Royal Trux, "Shockwave Rider" (Fat Possum)
Specially released for Record Store Day Black Friday, Quantum Entanglements presents a 14-track career retrospective that doesn't quite tell the complete story of Royal Trux, one of America's greatest rock groups of the '90s. That being said, it's a nice introduction for novices and it contains a few hard-to-find tracks, including one that's a peak in the Trux's long, gnarly career (more on that below). If it were up to me, I'd have added their heppest slow number, "Back to School," and one of their best covers, the louche Jefferson Airplane song, "Law Man." But it's never up to me.
Royal Trux's creative core of Jennifer Herrema and Neil Michael Hagerty were as adept at frying song forms into garish ash sculptures (see Twin Infinitives and Hand of Glory) as they were at busting sleazy, classic-rock moves that could make Keith Richards hurl his Jack Daniels bottle against the studio wall in admiration. For over a decade of recording and touring for the Drag City and Virgin labels, H & H's two-packs-a-day snarls perfectly complemented the barbed-wire rock attack, which resurfaced to many people's surprise on this year's respectable comeback LP, White Stuff.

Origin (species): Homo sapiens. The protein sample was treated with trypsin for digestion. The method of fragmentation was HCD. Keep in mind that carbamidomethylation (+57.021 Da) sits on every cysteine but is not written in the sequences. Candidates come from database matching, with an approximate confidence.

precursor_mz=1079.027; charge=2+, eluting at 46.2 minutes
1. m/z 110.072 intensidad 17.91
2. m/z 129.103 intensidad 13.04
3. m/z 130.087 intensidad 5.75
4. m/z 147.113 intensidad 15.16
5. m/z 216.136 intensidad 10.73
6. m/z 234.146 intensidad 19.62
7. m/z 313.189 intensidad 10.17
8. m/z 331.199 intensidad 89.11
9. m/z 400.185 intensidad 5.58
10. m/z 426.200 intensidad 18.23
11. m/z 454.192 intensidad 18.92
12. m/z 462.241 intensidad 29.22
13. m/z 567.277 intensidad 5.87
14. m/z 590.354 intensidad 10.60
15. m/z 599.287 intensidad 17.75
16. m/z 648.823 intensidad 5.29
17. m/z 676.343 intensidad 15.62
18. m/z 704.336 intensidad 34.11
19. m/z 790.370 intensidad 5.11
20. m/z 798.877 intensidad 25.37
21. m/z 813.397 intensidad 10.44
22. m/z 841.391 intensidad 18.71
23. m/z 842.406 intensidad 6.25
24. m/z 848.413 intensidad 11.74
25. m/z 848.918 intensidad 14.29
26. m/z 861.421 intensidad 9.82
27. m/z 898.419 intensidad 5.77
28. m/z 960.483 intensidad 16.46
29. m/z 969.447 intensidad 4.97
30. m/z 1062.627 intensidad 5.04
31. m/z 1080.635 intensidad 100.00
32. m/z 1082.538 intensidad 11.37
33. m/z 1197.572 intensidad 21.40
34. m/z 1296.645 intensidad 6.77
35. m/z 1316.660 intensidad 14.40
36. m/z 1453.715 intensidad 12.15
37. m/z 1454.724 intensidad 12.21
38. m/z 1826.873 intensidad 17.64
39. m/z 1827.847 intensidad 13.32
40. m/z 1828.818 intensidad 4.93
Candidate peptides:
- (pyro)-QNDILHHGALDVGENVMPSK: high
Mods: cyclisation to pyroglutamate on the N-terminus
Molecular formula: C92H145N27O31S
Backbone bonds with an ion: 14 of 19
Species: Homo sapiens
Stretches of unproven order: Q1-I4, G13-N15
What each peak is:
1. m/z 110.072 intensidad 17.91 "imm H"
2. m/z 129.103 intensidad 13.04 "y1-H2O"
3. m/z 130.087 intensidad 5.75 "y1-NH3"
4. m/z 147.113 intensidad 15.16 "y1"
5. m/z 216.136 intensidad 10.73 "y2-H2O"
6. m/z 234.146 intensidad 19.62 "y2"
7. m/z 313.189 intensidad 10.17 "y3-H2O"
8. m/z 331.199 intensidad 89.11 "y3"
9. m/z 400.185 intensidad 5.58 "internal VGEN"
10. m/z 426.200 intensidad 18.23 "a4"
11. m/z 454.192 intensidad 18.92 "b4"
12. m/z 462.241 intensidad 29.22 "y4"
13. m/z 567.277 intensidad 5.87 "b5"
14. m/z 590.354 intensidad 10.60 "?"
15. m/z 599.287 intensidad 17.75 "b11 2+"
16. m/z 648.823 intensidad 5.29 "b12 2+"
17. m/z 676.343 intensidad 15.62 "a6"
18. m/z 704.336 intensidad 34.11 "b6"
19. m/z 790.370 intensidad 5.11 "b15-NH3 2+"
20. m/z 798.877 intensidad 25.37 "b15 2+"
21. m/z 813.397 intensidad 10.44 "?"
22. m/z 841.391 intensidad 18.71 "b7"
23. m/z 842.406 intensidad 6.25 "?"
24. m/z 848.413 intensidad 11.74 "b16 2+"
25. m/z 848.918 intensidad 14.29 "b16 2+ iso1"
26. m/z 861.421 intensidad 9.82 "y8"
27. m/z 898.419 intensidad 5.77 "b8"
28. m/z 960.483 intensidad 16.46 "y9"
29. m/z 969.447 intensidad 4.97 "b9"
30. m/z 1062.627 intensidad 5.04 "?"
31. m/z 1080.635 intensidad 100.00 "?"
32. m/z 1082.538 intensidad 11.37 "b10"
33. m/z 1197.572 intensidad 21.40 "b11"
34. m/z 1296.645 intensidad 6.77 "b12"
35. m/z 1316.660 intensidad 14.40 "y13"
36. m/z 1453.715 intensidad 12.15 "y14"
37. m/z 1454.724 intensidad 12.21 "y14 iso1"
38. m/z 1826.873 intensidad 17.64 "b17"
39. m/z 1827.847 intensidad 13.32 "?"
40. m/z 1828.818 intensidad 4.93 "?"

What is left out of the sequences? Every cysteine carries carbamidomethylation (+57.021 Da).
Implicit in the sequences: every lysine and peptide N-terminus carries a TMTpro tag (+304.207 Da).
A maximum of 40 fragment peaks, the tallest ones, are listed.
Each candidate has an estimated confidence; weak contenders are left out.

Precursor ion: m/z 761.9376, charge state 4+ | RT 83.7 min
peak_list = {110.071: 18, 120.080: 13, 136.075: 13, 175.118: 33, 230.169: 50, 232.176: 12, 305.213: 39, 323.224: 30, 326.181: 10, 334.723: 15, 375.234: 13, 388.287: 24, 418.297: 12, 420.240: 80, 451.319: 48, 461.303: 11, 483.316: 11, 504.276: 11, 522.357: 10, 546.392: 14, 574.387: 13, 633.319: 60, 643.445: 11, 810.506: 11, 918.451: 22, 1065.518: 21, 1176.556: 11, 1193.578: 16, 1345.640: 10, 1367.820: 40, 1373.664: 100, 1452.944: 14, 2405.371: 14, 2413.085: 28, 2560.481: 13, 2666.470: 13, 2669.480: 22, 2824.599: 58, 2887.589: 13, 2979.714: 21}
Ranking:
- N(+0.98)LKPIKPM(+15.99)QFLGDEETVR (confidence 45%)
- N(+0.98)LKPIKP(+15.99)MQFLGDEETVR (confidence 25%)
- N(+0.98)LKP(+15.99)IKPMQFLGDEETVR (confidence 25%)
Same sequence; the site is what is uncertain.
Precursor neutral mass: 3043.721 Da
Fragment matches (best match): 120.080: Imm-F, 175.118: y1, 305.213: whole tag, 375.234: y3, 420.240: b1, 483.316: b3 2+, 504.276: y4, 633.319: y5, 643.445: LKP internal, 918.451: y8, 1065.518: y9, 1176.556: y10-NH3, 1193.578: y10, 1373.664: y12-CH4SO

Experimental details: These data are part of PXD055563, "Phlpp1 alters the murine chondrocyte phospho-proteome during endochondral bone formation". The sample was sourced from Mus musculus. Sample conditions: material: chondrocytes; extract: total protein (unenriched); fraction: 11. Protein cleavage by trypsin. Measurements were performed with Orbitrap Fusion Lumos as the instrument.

But I've come here today to praise "Shockwave Rider," a bizarre psychedelic-synth sortie that first blasted my senses on the 1997 box set, Singles, Live, Unreleased. (It originally appeared on the B-side of the 1994 single "Mercury.") "Shockwave Rider" begins with a funky break some hip-hop producer ought to sample and then quickly enters a realm last inhabited by Jimi Hendrix Experience's "If 6 Was 9." But the main attractions are the Korg synth groans and Zappa-esque marimba runs that arc over and under the beats, and Herrema and Hagerty's arcane tall tale, which is related as if they're an underworld Nancy Sinatra and Lee Hazlewood. "Shockwave Rider" is a one-of-a-kind trip that's as addictive as junk.